Bhagwan Das: The Intellectual Prodigy Who Amazed Dr. BR Ambedkar with His Knowledge

In this story of Dalit History Month, we trace the journey of Bhagwan Das, a towering personality from the Dalit community, who played an instrumental role in introducing Ambedkar to the world by publishing his writings and speeches even before the Maharashtra government did so. He also raised the issues of Dalit atrocity on international platforms.
Bhagwan Das: The Intellectual Prodigy Who Amazed Dr. BR Ambedkar with His Knowledge

Bhagwan Das was born in Shimla on 23rd April 1927, into an untouchable but relatively well-to-do family in the Jutogh Cantonment area. As a teenager in 1943, he waited for 7 hours outside a CPWD bungalow near Cecil House in Shimla to meet Dr. Babasaheb Ambedkar, who was staying there. His father, Ram Ditta, was an avid reader of newspapers and a great admirer of Ambedkar. Unfortunately, his father passed away a few months before he met Ambedkar.

"Ambedkar was quite popular amongst our people," said Das in his memoir "In Pursuit of Ambedkar," published by Navyana Publication. This meeting marked the beginning of his association with Ambedkar, leading to several more meetings and eventually working under him as his research assistant. Regarding their first meeting, Das mentioned in a book, "I was not prepared to ask for anything in specific. However, I said I wanted to serve in his ministry. He again asked me my name, and then I left, thanking him. Within about three weeks, I got a letter of appointment issued from Delhi."

This initial encounter led to a long-term association with Ambedkar, as Bhagwan Das became his research assistant and worked under him at his residence on Alipur Road, Delhi. However, Ambedkar passed away in 1956, when Bhagwan Das was just 29 years old. Das has mentioned an interesting event in his books and interviews: one evening, around 5 o'clock, he was sitting with Babasaheb in the verandah, with Charles Darwin’s book ‘The Origin of Species’ in his hands. Taking that book from Bhagwan Das, Babasaheb said, “I do not agree with Darwin who gave and propagated the theory of ‘Survival of the fittest’”.

The young research scholar humbly asked for permission to say something and then said, “Darwin did not formulate the theory of survival of the fittest. He only wrote that species which fail to make adjustments with the changing environment become extinct”. Astounded by Das' knowledge, Ambedkar asked if he had an MA in Anthropology, to which Das replied that he was a school dropout.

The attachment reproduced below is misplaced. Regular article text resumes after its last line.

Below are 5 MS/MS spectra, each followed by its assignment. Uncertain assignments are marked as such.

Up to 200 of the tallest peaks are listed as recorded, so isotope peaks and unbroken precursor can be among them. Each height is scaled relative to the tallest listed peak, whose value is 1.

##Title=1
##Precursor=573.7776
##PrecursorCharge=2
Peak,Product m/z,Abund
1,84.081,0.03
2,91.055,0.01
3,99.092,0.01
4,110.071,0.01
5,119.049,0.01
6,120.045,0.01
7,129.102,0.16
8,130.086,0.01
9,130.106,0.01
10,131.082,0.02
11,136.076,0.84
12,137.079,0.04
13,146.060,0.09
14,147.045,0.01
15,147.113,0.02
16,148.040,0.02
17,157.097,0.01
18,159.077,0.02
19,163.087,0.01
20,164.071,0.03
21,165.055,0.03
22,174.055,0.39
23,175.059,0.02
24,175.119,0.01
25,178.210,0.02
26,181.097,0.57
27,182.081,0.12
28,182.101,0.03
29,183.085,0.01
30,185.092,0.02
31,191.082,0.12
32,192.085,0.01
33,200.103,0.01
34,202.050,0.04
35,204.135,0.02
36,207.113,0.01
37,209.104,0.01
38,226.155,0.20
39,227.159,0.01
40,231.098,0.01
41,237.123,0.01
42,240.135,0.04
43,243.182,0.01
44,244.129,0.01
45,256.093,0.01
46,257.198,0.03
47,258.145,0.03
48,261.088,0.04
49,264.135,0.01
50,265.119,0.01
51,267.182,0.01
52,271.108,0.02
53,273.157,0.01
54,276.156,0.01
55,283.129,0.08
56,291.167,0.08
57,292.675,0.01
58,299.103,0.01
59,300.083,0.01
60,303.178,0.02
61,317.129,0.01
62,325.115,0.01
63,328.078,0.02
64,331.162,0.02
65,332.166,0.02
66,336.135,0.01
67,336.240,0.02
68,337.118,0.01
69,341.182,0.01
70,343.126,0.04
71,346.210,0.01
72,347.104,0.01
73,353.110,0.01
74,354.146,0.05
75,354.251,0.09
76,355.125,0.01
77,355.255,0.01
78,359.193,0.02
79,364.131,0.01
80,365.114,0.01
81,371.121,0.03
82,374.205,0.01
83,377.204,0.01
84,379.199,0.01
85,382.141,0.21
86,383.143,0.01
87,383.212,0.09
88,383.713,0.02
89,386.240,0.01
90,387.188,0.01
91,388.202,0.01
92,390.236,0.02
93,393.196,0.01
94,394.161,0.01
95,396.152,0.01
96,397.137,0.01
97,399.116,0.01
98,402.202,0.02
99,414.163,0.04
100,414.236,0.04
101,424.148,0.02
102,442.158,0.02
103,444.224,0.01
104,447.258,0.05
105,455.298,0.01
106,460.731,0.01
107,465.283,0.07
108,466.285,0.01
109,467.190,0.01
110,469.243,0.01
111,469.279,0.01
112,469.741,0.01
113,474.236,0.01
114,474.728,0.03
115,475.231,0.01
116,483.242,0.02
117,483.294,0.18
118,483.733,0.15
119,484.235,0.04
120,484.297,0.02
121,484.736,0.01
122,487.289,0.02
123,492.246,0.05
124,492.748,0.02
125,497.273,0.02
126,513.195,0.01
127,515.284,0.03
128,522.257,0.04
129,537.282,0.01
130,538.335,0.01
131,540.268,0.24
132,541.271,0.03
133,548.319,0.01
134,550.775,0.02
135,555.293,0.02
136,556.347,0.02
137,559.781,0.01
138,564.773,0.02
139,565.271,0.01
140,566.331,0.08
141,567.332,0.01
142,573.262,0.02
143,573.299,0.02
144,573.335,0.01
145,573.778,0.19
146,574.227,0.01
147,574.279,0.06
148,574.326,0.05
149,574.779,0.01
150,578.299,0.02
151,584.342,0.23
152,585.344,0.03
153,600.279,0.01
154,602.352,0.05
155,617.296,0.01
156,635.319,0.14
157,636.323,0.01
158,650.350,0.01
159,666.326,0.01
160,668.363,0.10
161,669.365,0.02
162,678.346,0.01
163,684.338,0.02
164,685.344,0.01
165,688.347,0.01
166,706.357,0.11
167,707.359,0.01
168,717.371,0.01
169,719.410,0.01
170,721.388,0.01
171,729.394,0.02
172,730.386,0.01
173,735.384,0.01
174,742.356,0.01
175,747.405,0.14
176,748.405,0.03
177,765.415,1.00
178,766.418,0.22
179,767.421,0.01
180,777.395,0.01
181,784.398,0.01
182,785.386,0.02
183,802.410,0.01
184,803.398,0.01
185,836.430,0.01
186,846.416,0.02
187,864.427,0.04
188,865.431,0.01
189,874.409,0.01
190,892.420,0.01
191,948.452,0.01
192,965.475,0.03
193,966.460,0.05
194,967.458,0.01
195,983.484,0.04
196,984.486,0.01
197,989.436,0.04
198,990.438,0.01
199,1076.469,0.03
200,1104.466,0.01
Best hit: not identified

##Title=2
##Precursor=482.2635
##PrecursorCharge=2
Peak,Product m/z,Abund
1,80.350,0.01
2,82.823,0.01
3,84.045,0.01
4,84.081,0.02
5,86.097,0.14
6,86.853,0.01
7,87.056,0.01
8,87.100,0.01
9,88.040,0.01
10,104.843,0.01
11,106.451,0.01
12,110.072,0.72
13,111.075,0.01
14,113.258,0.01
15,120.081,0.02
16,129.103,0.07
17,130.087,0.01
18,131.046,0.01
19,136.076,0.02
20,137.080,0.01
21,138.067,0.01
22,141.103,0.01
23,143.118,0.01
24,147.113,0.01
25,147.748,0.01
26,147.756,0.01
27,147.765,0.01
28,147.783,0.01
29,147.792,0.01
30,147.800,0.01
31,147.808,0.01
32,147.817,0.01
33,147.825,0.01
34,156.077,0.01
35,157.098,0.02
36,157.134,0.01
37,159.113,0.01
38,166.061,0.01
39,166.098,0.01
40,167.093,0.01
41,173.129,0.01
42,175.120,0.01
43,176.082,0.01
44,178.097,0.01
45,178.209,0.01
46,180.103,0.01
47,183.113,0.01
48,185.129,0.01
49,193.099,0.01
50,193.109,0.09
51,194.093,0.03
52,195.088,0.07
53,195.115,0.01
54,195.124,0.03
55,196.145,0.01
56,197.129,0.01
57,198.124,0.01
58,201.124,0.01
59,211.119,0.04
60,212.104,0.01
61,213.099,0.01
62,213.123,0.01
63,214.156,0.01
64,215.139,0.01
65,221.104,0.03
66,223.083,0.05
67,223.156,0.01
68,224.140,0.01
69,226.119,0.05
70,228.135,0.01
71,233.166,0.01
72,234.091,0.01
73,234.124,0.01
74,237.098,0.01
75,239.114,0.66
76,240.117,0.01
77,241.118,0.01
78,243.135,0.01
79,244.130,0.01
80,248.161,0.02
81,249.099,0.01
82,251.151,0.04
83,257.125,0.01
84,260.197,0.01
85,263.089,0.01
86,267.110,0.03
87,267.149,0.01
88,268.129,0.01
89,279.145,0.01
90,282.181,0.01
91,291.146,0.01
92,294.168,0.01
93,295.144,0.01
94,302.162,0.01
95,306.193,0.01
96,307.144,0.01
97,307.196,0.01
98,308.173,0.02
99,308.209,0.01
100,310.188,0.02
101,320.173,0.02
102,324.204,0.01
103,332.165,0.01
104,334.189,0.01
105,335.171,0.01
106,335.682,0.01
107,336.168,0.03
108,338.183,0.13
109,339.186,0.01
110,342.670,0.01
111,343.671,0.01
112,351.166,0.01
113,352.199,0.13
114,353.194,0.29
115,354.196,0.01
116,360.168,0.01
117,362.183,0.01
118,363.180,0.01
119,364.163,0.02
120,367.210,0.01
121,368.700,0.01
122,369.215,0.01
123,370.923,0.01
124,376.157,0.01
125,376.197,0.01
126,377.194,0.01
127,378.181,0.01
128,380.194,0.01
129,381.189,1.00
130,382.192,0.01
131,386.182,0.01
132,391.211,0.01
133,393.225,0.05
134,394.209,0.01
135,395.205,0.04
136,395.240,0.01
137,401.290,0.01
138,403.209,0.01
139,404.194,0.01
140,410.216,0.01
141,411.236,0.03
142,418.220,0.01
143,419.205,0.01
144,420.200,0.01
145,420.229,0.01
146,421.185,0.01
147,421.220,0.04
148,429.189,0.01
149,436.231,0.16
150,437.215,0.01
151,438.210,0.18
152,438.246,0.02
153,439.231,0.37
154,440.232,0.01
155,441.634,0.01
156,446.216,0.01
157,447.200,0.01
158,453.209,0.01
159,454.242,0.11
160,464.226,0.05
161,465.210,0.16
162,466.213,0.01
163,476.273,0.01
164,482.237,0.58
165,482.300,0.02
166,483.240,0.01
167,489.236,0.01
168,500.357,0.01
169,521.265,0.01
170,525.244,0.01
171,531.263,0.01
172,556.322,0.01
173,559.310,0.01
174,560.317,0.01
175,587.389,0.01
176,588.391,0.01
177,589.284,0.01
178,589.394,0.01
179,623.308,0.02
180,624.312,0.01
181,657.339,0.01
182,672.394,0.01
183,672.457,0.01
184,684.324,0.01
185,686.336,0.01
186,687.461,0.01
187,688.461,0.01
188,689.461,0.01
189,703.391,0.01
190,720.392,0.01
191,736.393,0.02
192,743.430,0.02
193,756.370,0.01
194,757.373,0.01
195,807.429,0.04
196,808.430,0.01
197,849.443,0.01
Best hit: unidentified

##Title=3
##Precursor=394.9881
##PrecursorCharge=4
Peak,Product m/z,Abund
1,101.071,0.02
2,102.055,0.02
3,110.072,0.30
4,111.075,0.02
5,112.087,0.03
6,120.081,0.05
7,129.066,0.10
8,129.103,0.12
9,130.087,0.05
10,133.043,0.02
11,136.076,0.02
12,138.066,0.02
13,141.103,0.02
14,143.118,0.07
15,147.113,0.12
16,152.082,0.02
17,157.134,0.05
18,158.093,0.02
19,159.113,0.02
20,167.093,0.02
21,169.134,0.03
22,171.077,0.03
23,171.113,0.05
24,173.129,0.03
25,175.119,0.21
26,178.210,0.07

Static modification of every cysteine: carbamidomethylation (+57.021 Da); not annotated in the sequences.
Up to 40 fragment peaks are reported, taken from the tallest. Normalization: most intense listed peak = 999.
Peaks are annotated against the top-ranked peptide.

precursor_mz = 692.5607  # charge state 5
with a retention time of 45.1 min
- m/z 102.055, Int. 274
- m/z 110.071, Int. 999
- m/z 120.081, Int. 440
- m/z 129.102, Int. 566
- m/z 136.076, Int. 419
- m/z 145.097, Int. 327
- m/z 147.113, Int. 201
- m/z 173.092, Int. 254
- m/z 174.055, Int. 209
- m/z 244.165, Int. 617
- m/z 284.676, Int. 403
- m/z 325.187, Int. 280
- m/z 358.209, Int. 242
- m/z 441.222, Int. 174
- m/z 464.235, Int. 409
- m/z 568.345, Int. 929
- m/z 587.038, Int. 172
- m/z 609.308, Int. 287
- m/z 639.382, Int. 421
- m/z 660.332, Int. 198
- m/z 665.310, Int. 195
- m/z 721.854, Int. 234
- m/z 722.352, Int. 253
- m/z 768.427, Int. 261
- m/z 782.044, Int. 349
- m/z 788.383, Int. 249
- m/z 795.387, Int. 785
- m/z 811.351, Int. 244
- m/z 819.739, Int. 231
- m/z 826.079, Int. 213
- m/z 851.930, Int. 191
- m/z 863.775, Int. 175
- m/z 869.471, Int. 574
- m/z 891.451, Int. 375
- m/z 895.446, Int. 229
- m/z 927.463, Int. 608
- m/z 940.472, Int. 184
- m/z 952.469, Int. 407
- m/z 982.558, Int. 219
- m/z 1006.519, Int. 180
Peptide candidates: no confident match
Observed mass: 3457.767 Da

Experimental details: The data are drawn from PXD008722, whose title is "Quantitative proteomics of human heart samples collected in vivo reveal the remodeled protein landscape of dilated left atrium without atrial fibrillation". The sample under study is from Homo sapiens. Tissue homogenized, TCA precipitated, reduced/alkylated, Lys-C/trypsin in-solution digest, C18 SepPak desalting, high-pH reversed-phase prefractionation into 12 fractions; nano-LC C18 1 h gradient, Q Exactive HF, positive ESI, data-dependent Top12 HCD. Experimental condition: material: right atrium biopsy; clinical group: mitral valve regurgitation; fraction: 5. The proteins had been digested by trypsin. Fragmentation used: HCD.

This incident took place just months before Ambedkar’s death in 1956. After his death, Das ensured that Ambedkar’s work was published, and in 1963, he published "Thus Spoke Ambedkar." It is a collection of speeches delivered by Dr. BR Ambedkar at the Round Table Conference in London and also his views regarding labor, democracy, and the constitution of India. This was the first volume published on Dr. Ambedkar's speeches in 1963, with four subsequent volumes published later. He played an instrumental role in getting Dr. Ambedkar's works published between 1963 and 1980.

In the 1970s, Das managed to complete his education and went on to obtain an MA in History from Punjab University and an LL.B from Delhi University. He used his law degree to litigate at the Supreme Court, where he founded the Ambedkar Mission Lawyers Association and Legal Aid Society in 1989, aiming to help advocates from untouchable groups develop professional competence.

In pre-independent India, when English as a language was confined to the English themselves and the foreign-returned elites of India, Bhagwan Das, a school dropout, could speak fluent English. Das attributed his fluency in English to his English neighbors, Reverend A.A. Andrews and his wife, who made sure that he spoke correct English. Das served with the Royal Air Force as a Radar Operator under the South East Asia Command. After demobilization, he served under various government departments from his hometown Shimla to Saharanpur and Delhi.

Besides English, he also acquired knowledge of Urdu and translated Lyndon Johnson’s book ‘My. Hope for America into Urdu. Retired IPS officer S.R. Darapuri, who also happens to be his relative as his son is married to his daughter, said Mr. Das had toured almost the whole of India to study the problems of Hindu-Muslim riots, religious conflicts, atrocities committed on the Untouchables and tribal people, with the group ‘Threat to Diversity’, ‘Swaraj Mukti Morcha and as Chairman, Samata Sainik Dal. He was also the founder President of Dalit Solidarity People, an organization aiming at uniting Hindu Dalits, Dalit Christians, Sikh Dalits, Muslim Dalits, and Burakumons of Japan and Korea. He had been a storehouse of insight and information; his residence in Delhi had been a mandatory stopover for many renowned scholars like Eleanor Zelliot, Mark Juergensmeyer, Owen Lynch, Marc Gallanter, RK Kshirsagar, Sukhadeo Thorat, etc.